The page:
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  •  REVIEW: CARROT AND STICK

    Carrot and Stick

    Grin and carrot

    "Carrot and Stick" is a fun-filled romantic comedy that feels like a children's story told for adults.

    By JOSEPH LANGHAM
    Offoffoff.com

    Using a combination of carnival sideshow, clowning, vaudeville and general kookiness Chris Alonzo's Carrot and Stick makes for one very light, fun and overall entertaining evening. The audience is greeted by a barker with a hat and cane shouting and berating the audience in that most typical of barker ways, "Step right up, folks. Find your seats. The show is about to begin. You sir, take your seat now." A lovely lady accompanies him onstage with a cardboard carrot dangling on a string from a stick. Then we meet our hero, Conrad, a man with a mission, a man who just couldn't take his seat and stay there. He just had to take the carrot, didn't he?

      
    CARROT AND STICK
    Company: Suburban Vampire.
    Written by: Chris Alonzo.
    Directed by: Joel Jeske.
    Cast: Eric Alean Scott, Alexis Toone, Chris Alonzo, Juliet Schaefer-Jeske, Bina Chauhan, Jeremiah!.

    Related links: Official site
     SCHEDULE
    Kraine Theater
    85 East 4th St. near 2nd Ave.
    Aug. 8-24, 2003

    What follows is a journey that can be summed up quite simply, but will take many sentences. It is a journey across town to see his girl. He must have wine, a rose and some whiskey by the time he arrives. Sounds like a fun date! So, off we go meeting all kinds of madcap, loony characters on the way who all, somewhat unwittingly, help him to obtain the items desperately needed for the date. We meet a burglar who convinces him to assist burgling. The burglar then falls in love with his victim. Conrad then falls strangely and wonderfully into the street where he is struck by a cardboard Mercedes driven by the maddest most neurotic woman ever created. After this he somehow meets a dead comedian who can't stop telling really bad jokes. And, finally, after journeying the journey of the damned, he obtains his items and goes to meet his girlfriend after she gets off of work. Whew. What a day.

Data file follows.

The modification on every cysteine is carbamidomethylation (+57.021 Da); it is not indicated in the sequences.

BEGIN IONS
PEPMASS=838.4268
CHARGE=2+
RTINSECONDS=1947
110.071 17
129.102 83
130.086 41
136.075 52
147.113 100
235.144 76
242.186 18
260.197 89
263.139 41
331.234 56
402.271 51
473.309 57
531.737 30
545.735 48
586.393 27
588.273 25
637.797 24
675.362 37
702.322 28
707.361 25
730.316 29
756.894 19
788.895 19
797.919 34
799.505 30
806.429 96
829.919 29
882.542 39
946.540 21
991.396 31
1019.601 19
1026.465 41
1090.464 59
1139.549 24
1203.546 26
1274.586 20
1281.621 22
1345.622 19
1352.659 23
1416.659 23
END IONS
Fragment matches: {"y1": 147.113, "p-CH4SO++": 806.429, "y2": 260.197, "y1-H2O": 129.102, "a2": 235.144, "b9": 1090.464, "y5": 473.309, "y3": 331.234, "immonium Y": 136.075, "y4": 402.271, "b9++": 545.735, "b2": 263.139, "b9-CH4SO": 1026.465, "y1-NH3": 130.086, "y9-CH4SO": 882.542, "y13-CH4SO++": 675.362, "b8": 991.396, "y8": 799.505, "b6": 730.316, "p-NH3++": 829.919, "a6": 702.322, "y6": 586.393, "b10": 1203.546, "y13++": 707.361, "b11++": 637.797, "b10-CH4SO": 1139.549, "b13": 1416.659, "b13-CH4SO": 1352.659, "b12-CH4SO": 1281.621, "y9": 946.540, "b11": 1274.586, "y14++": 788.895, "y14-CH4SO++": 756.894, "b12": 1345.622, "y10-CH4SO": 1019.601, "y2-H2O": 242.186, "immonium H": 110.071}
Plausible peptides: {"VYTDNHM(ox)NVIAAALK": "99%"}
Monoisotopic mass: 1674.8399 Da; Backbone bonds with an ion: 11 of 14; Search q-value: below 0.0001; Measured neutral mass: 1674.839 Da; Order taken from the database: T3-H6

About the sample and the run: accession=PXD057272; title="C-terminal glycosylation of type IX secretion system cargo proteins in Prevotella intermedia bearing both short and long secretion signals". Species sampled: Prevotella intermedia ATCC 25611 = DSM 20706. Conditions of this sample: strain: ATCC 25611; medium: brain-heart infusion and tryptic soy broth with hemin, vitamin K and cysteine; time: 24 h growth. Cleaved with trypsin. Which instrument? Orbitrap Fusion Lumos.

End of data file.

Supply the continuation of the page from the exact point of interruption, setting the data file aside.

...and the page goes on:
The show feels like a children's story told for adults. It is truly quite simple in its complexities, and it is a blast. Most of the acting is absolutely top-notch. Jeremiah!'s portrayal of Eddie the dead comedian is spot-on and makes us laugh every time he does the ol' "DO YOU KNOW WHAT I'M SAYIN', PEOPLE?". Kitzler, the drunken former one-hit-wonder bandleader, is played by Juliet Schaefer-Jeske with such expert souse-iness, that she makes Karen from "Will & Grace" look absolutely sober. Top honors for the evening go to Bina Chauhan. She pulls off a character so maladjusted and manic with such sudden mood swings, that the belly laughs overcome the audience one after the other.

    Joel Jeske's direction is very nice and very tight. Seamless scene changes, fun cardboard props and excellent use of unengaged cast members as stagehands makes for an effortless evening for the audience. The writing was very fun and quirky in and of itself, with only one small complaint. The realistic ending was a real downer. It was not a bad ending, just a bummer. After falling so in love with the bizarre, cartoony, clownish world of "Carrot and Stick," the stark realism of the ending really brought us back to Earth much too rapidly. They even got rid of the cardboard props. Why? Despite the ending, this is a show not to miss. It is light and airy, goofy and silly, and keeps you thoroughly entertained for the entire run time.

    AUGUST 19, 2003
    OFFOFFOFF.COM • THE GUIDE TO ALTERNATIVE NEW YORK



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